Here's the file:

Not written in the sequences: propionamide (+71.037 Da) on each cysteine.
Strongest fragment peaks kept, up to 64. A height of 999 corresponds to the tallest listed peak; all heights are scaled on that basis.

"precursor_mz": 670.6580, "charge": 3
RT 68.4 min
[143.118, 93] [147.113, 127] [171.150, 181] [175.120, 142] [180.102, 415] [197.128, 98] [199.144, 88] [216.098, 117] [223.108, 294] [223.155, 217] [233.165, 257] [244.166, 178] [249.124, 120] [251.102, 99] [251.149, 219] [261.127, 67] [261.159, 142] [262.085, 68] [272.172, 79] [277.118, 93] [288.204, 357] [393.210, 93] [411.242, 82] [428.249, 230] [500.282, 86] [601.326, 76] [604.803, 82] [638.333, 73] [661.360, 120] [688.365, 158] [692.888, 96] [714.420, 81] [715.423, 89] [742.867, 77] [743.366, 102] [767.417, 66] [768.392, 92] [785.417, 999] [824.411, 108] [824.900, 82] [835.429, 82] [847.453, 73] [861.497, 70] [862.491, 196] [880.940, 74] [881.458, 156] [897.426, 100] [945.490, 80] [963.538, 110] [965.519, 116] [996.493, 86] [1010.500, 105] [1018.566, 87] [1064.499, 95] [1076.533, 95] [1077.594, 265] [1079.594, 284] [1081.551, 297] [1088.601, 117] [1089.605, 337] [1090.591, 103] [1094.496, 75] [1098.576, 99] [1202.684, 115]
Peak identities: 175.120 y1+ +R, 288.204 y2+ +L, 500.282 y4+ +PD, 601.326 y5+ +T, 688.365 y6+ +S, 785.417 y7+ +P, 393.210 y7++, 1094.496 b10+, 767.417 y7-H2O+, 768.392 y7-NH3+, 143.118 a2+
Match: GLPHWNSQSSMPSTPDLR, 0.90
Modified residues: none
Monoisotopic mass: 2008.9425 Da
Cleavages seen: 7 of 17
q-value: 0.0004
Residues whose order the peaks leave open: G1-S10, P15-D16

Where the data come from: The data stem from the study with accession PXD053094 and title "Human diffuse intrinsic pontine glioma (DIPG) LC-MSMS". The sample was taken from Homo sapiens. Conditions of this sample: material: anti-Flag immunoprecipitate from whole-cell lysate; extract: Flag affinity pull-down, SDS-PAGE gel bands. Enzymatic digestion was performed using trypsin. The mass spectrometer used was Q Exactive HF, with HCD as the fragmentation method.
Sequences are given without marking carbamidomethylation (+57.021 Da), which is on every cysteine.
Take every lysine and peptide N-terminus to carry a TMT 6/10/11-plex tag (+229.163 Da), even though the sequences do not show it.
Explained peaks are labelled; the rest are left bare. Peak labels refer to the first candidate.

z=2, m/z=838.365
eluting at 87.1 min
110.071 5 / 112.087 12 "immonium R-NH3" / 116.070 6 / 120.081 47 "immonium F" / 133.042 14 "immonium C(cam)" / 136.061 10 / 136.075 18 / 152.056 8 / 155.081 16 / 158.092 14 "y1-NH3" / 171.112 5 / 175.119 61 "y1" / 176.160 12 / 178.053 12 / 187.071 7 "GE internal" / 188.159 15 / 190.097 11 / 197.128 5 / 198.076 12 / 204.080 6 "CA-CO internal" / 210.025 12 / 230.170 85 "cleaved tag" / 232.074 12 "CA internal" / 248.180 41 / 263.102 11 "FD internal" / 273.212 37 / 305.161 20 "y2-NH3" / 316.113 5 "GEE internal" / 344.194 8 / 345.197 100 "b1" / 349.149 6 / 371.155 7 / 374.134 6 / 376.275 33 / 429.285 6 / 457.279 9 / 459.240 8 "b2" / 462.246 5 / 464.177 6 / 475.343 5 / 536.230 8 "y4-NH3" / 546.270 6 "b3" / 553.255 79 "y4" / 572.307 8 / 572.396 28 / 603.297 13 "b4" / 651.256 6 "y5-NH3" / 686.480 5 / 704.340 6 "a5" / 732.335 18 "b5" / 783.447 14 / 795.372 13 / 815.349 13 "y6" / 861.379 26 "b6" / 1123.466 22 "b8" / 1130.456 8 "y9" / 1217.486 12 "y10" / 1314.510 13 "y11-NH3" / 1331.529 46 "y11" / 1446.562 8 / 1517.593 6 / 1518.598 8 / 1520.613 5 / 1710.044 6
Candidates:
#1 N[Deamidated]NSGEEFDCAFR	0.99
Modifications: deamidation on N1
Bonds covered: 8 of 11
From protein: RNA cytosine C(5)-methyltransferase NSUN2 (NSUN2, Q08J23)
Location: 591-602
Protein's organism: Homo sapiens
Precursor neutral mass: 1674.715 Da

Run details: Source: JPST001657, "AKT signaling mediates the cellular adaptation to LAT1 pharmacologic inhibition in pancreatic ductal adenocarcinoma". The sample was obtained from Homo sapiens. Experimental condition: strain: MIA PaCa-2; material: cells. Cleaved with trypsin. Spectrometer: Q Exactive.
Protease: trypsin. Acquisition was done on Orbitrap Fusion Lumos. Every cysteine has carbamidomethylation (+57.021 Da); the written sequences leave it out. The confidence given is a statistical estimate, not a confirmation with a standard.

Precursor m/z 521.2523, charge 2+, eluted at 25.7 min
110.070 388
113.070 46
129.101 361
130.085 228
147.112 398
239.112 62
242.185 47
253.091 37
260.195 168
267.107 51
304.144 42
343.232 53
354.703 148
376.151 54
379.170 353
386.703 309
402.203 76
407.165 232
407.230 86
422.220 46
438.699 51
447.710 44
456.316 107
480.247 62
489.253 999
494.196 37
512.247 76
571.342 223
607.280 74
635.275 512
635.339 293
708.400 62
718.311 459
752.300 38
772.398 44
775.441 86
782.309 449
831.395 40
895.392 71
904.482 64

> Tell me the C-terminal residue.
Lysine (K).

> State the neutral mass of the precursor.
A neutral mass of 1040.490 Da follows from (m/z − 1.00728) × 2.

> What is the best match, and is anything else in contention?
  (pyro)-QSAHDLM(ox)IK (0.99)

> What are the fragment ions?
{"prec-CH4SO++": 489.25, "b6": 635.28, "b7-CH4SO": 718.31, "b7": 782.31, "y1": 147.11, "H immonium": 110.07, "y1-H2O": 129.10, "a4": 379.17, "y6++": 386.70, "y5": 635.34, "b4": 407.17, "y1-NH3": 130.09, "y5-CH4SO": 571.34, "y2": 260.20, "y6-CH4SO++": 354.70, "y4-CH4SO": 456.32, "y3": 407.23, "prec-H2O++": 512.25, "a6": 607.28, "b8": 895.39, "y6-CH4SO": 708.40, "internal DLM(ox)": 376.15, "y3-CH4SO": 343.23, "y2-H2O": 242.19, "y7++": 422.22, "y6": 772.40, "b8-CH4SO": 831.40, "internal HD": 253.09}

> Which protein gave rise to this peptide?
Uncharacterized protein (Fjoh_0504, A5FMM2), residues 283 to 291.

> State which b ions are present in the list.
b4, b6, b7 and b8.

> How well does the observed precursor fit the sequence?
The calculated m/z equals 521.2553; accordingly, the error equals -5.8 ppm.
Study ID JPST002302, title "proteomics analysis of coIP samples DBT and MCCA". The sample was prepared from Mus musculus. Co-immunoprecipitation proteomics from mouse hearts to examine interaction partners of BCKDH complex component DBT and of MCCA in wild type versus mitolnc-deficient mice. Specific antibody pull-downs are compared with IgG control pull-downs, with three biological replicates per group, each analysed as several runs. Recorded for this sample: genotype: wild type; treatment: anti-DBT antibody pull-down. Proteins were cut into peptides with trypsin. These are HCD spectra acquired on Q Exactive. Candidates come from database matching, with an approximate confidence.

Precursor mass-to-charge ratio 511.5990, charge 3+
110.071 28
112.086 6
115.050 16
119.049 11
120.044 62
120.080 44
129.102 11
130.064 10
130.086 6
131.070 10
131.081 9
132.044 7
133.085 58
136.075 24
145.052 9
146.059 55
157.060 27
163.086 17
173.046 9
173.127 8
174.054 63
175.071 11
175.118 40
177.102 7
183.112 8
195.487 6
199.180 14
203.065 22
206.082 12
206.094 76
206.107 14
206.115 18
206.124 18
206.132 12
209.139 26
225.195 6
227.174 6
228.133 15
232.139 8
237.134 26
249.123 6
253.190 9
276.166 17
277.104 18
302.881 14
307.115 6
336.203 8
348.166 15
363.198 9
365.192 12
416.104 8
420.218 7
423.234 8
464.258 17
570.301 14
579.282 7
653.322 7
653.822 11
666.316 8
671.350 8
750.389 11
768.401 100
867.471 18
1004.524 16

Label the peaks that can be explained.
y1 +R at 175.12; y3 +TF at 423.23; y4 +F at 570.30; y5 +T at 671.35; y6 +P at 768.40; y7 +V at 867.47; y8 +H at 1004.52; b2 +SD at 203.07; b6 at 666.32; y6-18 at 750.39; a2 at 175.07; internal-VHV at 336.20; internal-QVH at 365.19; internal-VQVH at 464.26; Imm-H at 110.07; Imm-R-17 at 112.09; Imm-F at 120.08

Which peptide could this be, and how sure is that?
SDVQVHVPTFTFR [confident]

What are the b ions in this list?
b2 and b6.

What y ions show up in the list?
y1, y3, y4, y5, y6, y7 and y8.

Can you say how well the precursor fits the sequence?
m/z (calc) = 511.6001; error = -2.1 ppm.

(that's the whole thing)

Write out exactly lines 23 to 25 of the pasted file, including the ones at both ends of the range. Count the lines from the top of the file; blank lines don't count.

Bonds covered: 8 of 11
From protein: RNA cytosine C(5)-methyltransferase NSUN2 (NSUN2, Q08J23)
Location: 591-602